Canadian snowbirds have waited a long time. But most provinces have yet to obey federal law and increase coverage for emergency medical care outside of Canada.
“Ontario (reimbursement) rates have never gone up a cent in 21 years,” notes Dr. Robert MacMillan of Kingston. “The average paid across Canada is 7 to 8 per cent of the cost of US care.”
Meanwhile, the cost of private travel insurance has risen, as has the pain of having a medical claim denied. So how did it come to this? And what are the chances governments are going to offer Robert Woodcock’s dream coverage?
“What I would like to see is OHIP (Ontario Health Insurance Plan) give me coverage the same as I have at home,” says the 72-year-old Toronto snowbird who began a letter-writing campaign. “I don’t mind paying the provincial plan to cover me, but I want to know that I have coverage and (be sure) that I am not going to be left hanging, and having to deal with a large payout.”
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A Former Government Insider Gives a History Lesson
We turned to MacMillan to get his perspective. He is both a former government insider and a medical adviser to travel insurance providers. He has an insider’s perspective that is unique.
He doubts Woodcock’s proposal would work, and he points to the poor record of bureaucrats controlling abuse by their citizens who headed south for care—not just in an emergency—and overpricing by US hospitals.
Provinces began trimming out-of-county medical coverage during a period of runaway budget deficits, a deep economic recession, and delays for treatment at local hospitals.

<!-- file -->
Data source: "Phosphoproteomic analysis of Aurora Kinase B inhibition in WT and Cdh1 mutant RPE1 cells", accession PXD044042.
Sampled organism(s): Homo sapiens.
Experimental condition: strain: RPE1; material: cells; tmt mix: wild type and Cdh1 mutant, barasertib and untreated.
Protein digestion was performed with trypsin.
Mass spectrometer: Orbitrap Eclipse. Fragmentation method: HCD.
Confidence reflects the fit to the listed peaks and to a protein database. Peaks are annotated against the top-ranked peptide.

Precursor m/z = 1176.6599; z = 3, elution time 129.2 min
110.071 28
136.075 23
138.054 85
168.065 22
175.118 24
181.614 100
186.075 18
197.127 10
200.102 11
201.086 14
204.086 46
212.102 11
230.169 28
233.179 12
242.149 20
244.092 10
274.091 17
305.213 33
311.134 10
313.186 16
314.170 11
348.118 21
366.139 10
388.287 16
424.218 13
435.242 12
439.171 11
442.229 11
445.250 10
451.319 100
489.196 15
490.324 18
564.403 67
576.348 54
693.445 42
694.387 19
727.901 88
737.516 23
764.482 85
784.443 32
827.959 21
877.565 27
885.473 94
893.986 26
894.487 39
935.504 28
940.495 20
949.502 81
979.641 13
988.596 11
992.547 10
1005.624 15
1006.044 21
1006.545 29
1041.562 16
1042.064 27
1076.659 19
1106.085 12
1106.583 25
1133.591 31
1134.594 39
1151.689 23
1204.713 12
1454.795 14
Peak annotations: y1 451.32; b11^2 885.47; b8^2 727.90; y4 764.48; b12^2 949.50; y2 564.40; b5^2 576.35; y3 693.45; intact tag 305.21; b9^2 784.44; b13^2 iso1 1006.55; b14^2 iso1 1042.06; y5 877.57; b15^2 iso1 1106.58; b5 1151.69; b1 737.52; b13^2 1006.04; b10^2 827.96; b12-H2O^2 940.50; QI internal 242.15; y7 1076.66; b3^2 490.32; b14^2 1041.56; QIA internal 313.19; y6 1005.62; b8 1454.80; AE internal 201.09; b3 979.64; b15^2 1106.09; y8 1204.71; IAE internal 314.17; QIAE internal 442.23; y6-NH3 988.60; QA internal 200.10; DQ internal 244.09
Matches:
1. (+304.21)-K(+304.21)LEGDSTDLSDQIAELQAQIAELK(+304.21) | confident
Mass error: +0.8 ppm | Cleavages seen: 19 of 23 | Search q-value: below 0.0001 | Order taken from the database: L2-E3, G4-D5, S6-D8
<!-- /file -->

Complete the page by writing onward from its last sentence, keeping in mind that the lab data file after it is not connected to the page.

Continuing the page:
“Things became tighter here … [and a person] might have had to wait six weeks for a hip operation. [So, conveniently] they might have a little fall-down in Cleveland and go to the Cleveland Clinic and have it done.”
Sitting Ducks and the $500,000 Man
At that time, MacMillan was executive director of Ontario’s Health Insurance Division. He notes his staff didn’t even have the authority initially to challenge what US hospitals were charging, and had difficulty detecting who actually needed emergency care while away, and who should have stayed home for medical care. “Hospitals [in the US] found out we were sitting ducks,” he said. “If we got a bill we paid it.”
“The icing on the cake was … US [treatment] providers … would come up and entice drug addicts, alcoholics and co-dependants (family members) with free plane tickets and accommodation, which was often in a purchased hotel next to the hospital.”
News media reported in 1991 that one Toronto man rang up $500,000 in US drug-treatment services, the equivalent of about $739,000 today. NDP health minister Evelyn Gigantese resigned after disclosing his name in the legislature.
So British Columbia, Ontario, and other provinces took a shortcut. They chopped reimbursement for emergency medical care outside of Canada, ignoring the Canada Health Act of 1984. To this day, only Canada’s smallest province and territories now pay as much for emergency medical services outside of Canada as they pay here, as the law requires. See what provinces pay for out-of-country care.
“[The rise in billings] became ridiculous and I actually remember the figure for Ontario the year before we switched (to lower coverage limits for out-of-country treatment), claims went up from $275 million to $375 million just in one year.”